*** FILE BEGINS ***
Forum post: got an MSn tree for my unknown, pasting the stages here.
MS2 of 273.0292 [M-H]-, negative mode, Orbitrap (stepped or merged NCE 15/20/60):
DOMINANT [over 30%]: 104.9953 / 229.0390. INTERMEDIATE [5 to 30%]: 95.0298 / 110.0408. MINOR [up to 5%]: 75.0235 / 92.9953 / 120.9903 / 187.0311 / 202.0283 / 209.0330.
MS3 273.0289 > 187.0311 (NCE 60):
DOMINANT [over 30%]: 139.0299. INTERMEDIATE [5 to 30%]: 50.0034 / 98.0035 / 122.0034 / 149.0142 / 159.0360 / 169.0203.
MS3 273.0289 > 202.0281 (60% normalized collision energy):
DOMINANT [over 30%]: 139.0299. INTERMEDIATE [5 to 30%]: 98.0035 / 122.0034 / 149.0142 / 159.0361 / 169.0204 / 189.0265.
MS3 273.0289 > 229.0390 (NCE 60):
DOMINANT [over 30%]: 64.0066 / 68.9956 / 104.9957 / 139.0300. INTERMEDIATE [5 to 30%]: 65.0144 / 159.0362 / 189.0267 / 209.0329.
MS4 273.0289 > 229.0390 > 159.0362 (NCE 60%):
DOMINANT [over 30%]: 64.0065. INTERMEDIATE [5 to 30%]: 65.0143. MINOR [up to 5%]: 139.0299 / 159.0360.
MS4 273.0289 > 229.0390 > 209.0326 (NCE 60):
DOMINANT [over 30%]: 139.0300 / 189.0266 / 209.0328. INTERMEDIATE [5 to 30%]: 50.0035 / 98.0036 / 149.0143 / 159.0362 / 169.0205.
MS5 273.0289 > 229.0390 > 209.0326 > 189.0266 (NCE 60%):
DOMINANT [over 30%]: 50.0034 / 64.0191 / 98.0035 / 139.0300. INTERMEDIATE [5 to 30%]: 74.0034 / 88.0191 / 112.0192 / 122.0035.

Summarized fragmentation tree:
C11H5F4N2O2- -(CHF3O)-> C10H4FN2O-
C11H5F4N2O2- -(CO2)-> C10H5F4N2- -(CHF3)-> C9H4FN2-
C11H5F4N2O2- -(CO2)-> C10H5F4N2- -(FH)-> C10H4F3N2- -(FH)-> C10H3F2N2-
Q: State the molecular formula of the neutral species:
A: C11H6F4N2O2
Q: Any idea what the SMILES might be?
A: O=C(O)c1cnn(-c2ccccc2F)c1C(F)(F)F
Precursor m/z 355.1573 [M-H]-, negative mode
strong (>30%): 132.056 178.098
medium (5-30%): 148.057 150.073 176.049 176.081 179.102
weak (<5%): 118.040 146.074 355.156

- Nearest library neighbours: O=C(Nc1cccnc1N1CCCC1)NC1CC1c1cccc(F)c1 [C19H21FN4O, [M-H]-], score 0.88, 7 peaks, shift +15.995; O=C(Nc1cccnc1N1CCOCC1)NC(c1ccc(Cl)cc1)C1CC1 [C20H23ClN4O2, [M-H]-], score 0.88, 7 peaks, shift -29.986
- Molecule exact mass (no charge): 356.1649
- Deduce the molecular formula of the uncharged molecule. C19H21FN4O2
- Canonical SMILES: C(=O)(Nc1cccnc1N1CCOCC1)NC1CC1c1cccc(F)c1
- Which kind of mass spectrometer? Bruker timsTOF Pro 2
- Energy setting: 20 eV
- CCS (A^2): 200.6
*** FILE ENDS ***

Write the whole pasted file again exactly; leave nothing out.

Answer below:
Forum post: got an MSn tree for my unknown, pasting the stages here.
MS2 of 273.0292 [M-H]-, negative mode, Orbitrap (stepped or merged NCE 15/20/60):
DOMINANT [over 30%]: 104.9953 / 229.0390. INTERMEDIATE [5 to 30%]: 95.0298 / 110.0408. MINOR [up to 5%]: 75.0235 / 92.9953 / 120.9903 / 187.0311 / 202.0283 / 209.0330.
MS3 273.0289 > 187.0311 (NCE 60):
DOMINANT [over 30%]: 139.0299. INTERMEDIATE [5 to 30%]: 50.0034 / 98.0035 / 122.0034 / 149.0142 / 159.0360 / 169.0203.
MS3 273.0289 > 202.0281 (60% normalized collision energy):
DOMINANT [over 30%]: 139.0299. INTERMEDIATE [5 to 30%]: 98.0035 / 122.0034 / 149.0142 / 159.0361 / 169.0204 / 189.0265.
MS3 273.0289 > 229.0390 (NCE 60):
DOMINANT [over 30%]: 64.0066 / 68.9956 / 104.9957 / 139.0300. INTERMEDIATE [5 to 30%]: 65.0144 / 159.0362 / 189.0267 / 209.0329.
MS4 273.0289 > 229.0390 > 159.0362 (NCE 60%):
DOMINANT [over 30%]: 64.0065. INTERMEDIATE [5 to 30%]: 65.0143. MINOR [up to 5%]: 139.0299 / 159.0360.
MS4 273.0289 > 229.0390 > 209.0326 (NCE 60):
DOMINANT [over 30%]: 139.0300 / 189.0266 / 209.0328. INTERMEDIATE [5 to 30%]: 50.0035 / 98.0036 / 149.0143 / 159.0362 / 169.0205.
MS5 273.0289 > 229.0390 > 209.0326 > 189.0266 (NCE 60%):
DOMINANT [over 30%]: 50.0034 / 64.0191 / 98.0035 / 139.0300. INTERMEDIATE [5 to 30%]: 74.0034 / 88.0191 / 112.0192 / 122.0035.

Summarized fragmentation tree:
C11H5F4N2O2- -(CHF3O)-> C10H4FN2O-
C11H5F4N2O2- -(CO2)-> C10H5F4N2- -(CHF3)-> C9H4FN2-
C11H5F4N2O2- -(CO2)-> C10H5F4N2- -(FH)-> C10H4F3N2- -(FH)-> C10H3F2N2-
Q: State the molecular formula of the neutral species:
A: C11H6F4N2O2
Q: Any idea what the SMILES might be?
A: O=C(O)c1cnn(-c2ccccc2F)c1C(F)(F)F
Precursor m/z 355.1573 [M-H]-, negative mode
strong (>30%): 132.056 178.098
medium (5-30%): 148.057 150.073 176.049 176.081 179.102
weak (<5%): 118.040 146.074 355.156

- Nearest library neighbours: O=C(Nc1cccnc1N1CCCC1)NC1CC1c1cccc(F)c1 [C19H21FN4O, [M-H]-], score 0.88, 7 peaks, shift +15.995; O=C(Nc1cccnc1N1CCOCC1)NC(c1ccc(Cl)cc1)C1CC1 [C20H23ClN4O2, [M-H]-], score 0.88, 7 peaks, shift -29.986
- Molecule exact mass (no charge): 356.1649
- Deduce the molecular formula of the uncharged molecule. C19H21FN4O2
- Canonical SMILES: C(=O)(Nc1cccnc1N1CCOCC1)NC1CC1c1cccc(F)c1
- Which kind of mass spectrometer? Bruker timsTOF Pro 2
- Energy setting: 20 eV
- CCS (A^2): 200.6